Eminently possible to deploy existing natural gas and renewable generation options, combined with demand side measures, to meet demand for electrical energy services at tenth to half greenhouse-intensity of a coal-fired power station using super-critical technology
Posted by gmarkets on 3 October, 2007
In a submission to the Owen Inquiry into Electricity Supply in NSW, energy and environment consultant George Wilkenfeld said the rapid enhancement of demand side programs, the introduction of carbon pricing and strengthening the support for renewables and small-scale generation, along with
increasing net imports from Victorian and Queensland, should delay the need for new baseload generation.
Put off need, then go for CO2 dumps: The options available if and when such generation is required may well depend on how long the need can be deferred. It appeared likely that nuclear generation would continue to be excluded indefinitely, either through legislation or through community opposition. If the need for baseload plant can be deferred for, say, 10 to 15 years it is possible that a coal-fired power station with carbon capture and sequestration may be an option.
Gas only prudent option: For the time being, however, the only technically feasible options are conventional coal and conventional gas (natural or coal seam). Of these, the only prudent option, given the now accepted need to contain greenhouse gas emissions, is gas. NSW was part of a mature gas grid connected to natural gas fields in or off SA, the NT, Queensland and Victoria, as well as to coal seam gas reserves in Queensland and the Sydney basin.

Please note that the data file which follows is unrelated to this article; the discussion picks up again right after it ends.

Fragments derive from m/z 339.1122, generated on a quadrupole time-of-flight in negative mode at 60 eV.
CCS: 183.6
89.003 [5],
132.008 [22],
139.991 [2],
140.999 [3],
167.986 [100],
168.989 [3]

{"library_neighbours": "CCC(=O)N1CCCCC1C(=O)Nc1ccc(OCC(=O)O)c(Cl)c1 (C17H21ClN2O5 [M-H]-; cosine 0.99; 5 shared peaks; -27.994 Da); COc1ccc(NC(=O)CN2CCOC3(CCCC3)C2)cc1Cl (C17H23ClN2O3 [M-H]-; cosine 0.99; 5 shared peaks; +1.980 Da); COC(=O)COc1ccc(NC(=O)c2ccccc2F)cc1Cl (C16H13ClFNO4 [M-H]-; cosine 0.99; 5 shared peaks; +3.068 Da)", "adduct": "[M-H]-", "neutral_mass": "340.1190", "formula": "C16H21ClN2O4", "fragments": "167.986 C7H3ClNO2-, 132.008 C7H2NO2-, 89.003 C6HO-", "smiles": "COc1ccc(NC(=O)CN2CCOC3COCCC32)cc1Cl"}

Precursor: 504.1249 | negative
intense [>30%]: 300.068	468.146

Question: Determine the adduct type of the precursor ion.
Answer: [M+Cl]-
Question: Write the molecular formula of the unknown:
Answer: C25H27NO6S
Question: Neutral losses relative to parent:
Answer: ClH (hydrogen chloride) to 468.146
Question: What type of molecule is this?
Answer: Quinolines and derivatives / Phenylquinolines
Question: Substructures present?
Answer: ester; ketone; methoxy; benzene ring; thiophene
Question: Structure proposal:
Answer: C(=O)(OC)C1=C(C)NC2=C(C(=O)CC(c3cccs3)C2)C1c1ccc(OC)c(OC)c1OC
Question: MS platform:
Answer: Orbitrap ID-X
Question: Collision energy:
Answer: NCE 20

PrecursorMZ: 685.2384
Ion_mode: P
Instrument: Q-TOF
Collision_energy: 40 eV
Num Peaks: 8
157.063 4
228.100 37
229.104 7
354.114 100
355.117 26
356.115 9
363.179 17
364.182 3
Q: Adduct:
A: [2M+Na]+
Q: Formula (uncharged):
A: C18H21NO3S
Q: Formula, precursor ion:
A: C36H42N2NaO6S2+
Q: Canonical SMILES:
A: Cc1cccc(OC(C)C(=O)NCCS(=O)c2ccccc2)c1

New institutional arrangements needed: While the availability of the resource and pipeline capacities appear to be adequate, it may be necessary to set up new institutional arrangements to optimise day to day management of the gas grid in co-ordination with the electricity grid. It would be preferable from a greenhouse viewpoint that the power station should be combined cycle, such as Origin Energy’s 630 MW power station being built in Queensland, which will be capable of intermediate to full base-load operation. However, other configurations may be prove more cost-effective after detailed analysis.
Low-emissions energy fund plan: If the $ value of the emissions advantage were not sufficient on its own to swing any baseload generation decision from coal to gas, electricity users could be given the opportunity to make up the difference by contributing voluntarily to a ‘low-emissions energy fund’ – similar to the Green Power program but more cost-effective, in that the cost per tonne of CO2 avoided would be far lower than for renewables.
A question of Govt policy: The options for lower-greenhouse ways of meeting the demand for electrical energy services have been covered under the previous points. They are not so much questions of technology as of policy. It is eminently possible to deploy existing natural gas and renewable generation options, combined with demand side measures, to meet a demand for electrical energy services at a tenth to a half the greenhouse-intensity of a coal-fired power station using super-critical technology.
Reference: George Wilkenfeld and Associates, Pty. Ltd. A.B.N. 78 003 846 848 E-mail: firstname.lastname@example.org, Policy and Planning Consultants Energy and Environment, 132 Chelmsford St, Newtown NSW 2042 Australia PO Box 934 Newtown 2042 Sydney (02) 9565 2041
Erisk Net, 6/7/2007